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19th Annual Animation Show of Shows

by Hope Madden

Whimsy, melancholy, existential dread—the absurdity of human existence. What can tackle it all?

Cartoons can.

The 19th Annual Animation Show of Shows returns, jam-packed with tales both celebratory and cautionary. Human interconnectedness becomes a theme that runs throughout the program, one that feels simultaneously contemporary and retro.

From the brief, flippant Unsatisfying—a quick montage of irritating moments—to the lengthy morality tale Hangman, the film finds a wonderful balance in tone and mood, shifts mirrored in the ever-changing and always wonderful artistic styles of the shorts.

Traditional hand-animation, chalk and pencil, computer-generated art and even animation drawn directly on film stock, the choices made by the animators create unique atmospheres where each story can breathe and show off.

Kobe Bryant’s Oscar-winning Dear Basketball figures into the film, but its real highlights include Niki Lindroth von Bahr’s odd and amazing My Burden, Max Mortl and Robert Lobel’s bright Island, Tom Eshed’s charming Our Wonderful Nature: The Common Chameleon and David O’Reilly’s philosophical mind-bender, Everything.

There’s not a weak moment, truth be told, as headier fare is punctuated with musical flourishes or a quick laugh. The variety within the program and the sequencing of the shorts strengthens not only the overall experience but the human-ness that underlies the program’s unifying themes.

It’s lovely—sometimes funny, often sad, genuinely nutty and forever charming. If you’ve seen these celebrations of the art and glory of animation in previous years, you know the treat being offered. If you have not, this is your year.

The Oscar Nominated Short Films: Animated

by George Wolf

Pixar – the veritable Meryl Streep of this category – is here again, and deservedly the favorite to win more hardware. But some impressive frogs may spring an upset, while fractured fairy tales, a sports icon and emotional baggage round out a captivating program.


Dear Basketball – USA  Dir: Glen Keane Wr: Kobe Bryant

From a distance, Bryant’s love letter to his sport may appear self-serving, but when brought to life through graceful, impressionistic chalk animation and a John Williams score, it becomes more. Vanity project? That’s fair, but it’s also a sincere farewell from a complicated legend.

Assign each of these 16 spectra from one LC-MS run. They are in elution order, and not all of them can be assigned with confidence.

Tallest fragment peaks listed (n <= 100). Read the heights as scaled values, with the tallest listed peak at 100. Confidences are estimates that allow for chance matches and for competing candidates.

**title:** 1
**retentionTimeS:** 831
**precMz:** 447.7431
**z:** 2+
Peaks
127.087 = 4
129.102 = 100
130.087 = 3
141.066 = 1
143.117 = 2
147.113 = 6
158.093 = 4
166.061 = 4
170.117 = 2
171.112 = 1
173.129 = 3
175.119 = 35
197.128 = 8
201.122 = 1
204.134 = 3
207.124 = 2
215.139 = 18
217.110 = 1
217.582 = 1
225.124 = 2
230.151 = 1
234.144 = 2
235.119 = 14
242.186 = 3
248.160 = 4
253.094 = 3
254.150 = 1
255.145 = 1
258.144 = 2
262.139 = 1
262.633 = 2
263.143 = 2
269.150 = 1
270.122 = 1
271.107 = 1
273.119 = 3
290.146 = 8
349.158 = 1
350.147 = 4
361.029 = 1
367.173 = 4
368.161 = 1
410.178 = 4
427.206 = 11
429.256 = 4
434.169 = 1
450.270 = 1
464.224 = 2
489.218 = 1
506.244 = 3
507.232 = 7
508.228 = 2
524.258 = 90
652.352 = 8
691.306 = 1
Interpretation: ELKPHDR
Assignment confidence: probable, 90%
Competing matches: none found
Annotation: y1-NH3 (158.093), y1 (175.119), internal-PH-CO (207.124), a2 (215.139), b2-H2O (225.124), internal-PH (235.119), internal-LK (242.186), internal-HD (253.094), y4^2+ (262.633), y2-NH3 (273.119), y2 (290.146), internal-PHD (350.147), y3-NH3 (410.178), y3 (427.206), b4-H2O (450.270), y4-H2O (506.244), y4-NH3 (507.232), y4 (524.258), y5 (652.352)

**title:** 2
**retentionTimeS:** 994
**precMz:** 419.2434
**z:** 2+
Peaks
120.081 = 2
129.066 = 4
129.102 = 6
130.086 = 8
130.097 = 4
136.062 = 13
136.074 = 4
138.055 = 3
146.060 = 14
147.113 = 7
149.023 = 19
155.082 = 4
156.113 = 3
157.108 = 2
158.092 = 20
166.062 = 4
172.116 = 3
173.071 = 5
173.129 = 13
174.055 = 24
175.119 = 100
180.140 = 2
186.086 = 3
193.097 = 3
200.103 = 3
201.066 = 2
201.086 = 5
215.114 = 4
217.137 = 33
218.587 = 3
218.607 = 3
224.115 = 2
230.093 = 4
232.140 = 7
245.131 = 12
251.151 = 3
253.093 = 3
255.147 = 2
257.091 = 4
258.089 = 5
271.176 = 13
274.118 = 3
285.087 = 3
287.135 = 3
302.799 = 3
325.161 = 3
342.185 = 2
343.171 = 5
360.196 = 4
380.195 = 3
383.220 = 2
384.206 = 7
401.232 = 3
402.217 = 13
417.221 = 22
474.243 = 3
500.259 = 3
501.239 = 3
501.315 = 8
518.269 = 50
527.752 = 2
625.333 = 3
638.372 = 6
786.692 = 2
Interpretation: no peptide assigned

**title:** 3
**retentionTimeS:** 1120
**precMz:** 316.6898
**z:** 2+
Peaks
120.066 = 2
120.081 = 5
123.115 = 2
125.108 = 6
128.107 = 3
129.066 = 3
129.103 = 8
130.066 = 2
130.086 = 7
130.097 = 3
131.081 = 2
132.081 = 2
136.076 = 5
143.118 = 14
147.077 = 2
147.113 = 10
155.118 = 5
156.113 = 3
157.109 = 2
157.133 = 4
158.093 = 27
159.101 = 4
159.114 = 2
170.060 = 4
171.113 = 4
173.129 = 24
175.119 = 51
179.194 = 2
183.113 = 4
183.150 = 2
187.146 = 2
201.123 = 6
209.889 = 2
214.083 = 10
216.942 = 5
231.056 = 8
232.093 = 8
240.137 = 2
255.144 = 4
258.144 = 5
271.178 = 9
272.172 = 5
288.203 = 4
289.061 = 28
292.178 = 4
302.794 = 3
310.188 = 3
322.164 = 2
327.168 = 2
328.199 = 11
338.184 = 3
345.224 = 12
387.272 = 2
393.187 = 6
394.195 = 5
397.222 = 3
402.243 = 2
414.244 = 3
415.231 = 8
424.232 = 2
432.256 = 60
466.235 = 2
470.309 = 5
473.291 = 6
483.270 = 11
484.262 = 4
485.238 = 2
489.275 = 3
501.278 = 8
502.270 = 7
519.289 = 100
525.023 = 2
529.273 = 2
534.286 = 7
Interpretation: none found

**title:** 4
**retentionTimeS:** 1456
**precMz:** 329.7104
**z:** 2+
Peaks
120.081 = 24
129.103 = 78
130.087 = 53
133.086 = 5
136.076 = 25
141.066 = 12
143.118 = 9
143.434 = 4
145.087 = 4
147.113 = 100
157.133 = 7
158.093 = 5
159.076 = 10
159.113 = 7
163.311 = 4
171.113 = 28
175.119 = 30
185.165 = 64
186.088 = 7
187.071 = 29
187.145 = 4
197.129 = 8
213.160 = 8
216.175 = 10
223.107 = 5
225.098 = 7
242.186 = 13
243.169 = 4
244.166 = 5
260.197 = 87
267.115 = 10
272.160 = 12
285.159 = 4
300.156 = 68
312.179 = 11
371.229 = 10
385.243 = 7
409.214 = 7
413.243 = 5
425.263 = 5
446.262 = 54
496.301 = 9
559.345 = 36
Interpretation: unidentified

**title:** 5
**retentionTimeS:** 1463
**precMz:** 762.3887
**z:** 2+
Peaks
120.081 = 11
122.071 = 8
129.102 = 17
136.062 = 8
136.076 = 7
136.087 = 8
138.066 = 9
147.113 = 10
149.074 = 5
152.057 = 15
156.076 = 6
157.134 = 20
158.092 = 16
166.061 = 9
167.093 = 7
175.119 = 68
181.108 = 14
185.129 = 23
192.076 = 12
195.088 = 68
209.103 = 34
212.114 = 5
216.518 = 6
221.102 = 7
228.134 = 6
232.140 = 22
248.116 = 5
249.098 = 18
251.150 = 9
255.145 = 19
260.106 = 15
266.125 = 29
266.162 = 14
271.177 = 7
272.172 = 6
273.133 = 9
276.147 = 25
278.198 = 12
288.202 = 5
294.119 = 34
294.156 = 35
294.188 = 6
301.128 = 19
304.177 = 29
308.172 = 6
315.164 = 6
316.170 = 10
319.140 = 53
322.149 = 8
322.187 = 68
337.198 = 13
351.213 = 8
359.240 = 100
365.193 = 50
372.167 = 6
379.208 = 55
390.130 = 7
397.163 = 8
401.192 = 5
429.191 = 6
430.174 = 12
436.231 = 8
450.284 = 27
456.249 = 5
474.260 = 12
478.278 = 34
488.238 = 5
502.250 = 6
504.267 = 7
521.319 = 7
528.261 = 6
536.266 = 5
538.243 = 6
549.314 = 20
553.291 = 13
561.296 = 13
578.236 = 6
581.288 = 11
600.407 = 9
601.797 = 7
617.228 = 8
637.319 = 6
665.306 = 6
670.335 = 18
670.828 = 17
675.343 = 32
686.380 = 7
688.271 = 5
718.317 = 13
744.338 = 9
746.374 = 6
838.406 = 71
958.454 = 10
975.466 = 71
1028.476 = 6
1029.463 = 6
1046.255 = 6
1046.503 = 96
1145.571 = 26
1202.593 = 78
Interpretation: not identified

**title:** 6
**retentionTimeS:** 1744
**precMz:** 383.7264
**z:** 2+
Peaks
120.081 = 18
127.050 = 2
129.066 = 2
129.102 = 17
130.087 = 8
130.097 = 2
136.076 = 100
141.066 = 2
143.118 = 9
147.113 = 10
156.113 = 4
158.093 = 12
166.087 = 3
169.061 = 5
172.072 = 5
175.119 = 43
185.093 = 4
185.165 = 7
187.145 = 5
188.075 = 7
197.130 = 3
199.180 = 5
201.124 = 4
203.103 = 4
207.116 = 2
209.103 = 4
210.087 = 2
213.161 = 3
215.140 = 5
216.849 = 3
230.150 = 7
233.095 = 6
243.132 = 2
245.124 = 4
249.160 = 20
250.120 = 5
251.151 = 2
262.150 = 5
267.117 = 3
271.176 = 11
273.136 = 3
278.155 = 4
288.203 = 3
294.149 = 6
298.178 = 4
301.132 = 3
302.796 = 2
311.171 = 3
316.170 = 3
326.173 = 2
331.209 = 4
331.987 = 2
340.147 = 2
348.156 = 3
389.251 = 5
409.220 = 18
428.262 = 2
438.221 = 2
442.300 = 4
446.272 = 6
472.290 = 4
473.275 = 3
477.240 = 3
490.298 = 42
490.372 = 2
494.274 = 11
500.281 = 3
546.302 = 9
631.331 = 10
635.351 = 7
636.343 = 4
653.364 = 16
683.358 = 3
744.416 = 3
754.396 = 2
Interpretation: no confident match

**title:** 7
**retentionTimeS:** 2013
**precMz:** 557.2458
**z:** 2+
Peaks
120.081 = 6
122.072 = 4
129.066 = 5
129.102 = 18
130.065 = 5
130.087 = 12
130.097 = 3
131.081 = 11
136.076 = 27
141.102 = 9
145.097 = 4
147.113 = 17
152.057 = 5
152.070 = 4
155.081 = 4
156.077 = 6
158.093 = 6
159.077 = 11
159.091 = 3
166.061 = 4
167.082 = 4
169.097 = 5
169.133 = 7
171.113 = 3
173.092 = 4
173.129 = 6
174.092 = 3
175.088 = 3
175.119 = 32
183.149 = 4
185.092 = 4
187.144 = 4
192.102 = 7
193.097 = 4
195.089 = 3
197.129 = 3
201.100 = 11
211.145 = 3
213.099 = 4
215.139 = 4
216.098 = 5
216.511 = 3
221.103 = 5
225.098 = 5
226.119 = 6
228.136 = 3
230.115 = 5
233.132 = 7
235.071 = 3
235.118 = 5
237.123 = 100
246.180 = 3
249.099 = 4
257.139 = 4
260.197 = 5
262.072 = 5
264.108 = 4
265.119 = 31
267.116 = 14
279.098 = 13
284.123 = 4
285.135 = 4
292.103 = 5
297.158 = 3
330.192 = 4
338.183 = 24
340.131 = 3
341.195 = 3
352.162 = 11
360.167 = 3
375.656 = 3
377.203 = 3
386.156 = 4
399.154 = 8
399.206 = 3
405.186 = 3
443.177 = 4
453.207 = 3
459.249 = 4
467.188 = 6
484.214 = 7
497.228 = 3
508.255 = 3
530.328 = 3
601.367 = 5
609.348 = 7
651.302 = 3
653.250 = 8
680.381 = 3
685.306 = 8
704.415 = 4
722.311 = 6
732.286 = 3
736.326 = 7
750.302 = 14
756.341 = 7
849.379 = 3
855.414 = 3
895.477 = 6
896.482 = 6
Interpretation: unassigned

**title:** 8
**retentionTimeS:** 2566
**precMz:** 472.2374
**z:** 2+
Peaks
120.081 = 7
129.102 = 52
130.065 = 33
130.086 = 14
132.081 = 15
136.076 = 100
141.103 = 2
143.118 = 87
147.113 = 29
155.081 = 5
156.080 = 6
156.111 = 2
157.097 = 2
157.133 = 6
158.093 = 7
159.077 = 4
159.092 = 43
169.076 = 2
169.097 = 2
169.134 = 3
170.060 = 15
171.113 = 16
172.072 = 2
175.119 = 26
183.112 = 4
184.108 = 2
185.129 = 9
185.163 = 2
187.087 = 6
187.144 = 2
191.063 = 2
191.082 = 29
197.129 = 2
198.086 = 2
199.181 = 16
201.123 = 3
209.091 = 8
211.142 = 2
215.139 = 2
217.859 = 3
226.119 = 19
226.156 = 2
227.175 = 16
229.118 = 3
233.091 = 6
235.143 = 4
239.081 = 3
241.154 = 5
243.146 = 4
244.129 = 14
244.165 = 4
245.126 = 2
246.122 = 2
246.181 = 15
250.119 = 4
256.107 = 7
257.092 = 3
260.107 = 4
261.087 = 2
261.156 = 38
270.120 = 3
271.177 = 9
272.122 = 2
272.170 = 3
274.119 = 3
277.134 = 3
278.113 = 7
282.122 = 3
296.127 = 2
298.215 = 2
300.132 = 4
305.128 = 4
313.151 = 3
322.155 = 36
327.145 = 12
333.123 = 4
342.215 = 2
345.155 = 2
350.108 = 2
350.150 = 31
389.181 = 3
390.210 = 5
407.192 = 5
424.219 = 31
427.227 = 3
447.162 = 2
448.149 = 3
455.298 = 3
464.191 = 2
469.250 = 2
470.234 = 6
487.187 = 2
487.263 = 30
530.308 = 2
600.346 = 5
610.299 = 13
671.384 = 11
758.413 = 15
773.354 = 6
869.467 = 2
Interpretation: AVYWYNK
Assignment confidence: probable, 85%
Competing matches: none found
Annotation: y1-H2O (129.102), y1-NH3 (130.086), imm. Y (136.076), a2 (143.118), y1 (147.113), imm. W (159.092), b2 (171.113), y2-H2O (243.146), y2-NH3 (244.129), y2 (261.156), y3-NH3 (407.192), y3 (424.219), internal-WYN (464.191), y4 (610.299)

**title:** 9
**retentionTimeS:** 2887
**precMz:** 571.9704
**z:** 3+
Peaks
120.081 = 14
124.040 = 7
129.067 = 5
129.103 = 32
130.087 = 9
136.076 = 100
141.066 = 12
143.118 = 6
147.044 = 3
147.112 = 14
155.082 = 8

Negative Space – France  Dirs: Max Porter and Ru Kuwahata

With Sam’s dad often leaving on business trips, father and son form a bond forged in a perfectly packed suitcase. The stop motion animation is arresting and well-played, setting fertile ground for the bittersweet emotions the film explores.


Lou – USA  Wr./Dir:Dave Mullins 

Look at you Pixar, charming us again with your gentle humor and effective poignancy. A cousin to the Toy Story universe, Lou finds a playground bully meeting his match, in a good way. It’s surprisingly touching, and, no surprise, the frontrunner of the group.


Revolting Rhymes – UK  Wrs./Dirs: Jakob Schuh and Jan Lachauer

Based on the much-loved rhymes written by Roald Dahl and illustrated by Quentin Blake, Revolting Rhymes counters its somewhat bland animation with a talented voice cast (including Dominic West and Rob Brydon) to give famous fairy tales some new, sinister edges. Part one of a British TV double dip, it wanders off in spots but rallies at the finish.


Garden Party – France  Dirs: Victor Caire, Florian Babikian, Vincent Bayoux, Theophile Dufresne, Lucas Navarro and Gabriel Grapperon

In a deserted, well-appointed mansion, some amphibians explore their surroundings and follow their primal instincts to unexpected results. Practically bursting with wondrous CGI photorealism, this ambitious film – a graduation project from a French animation school – offers delight in every frame.


Also included in the program are these additional animated shorts:

Lost Property Office  – Australia  Wr./Dir: Daniel Agdag
Coin Operated  – USA  Wr./Dir: Nicholas Arioli
Achoo  – Japan

(rating for entire program)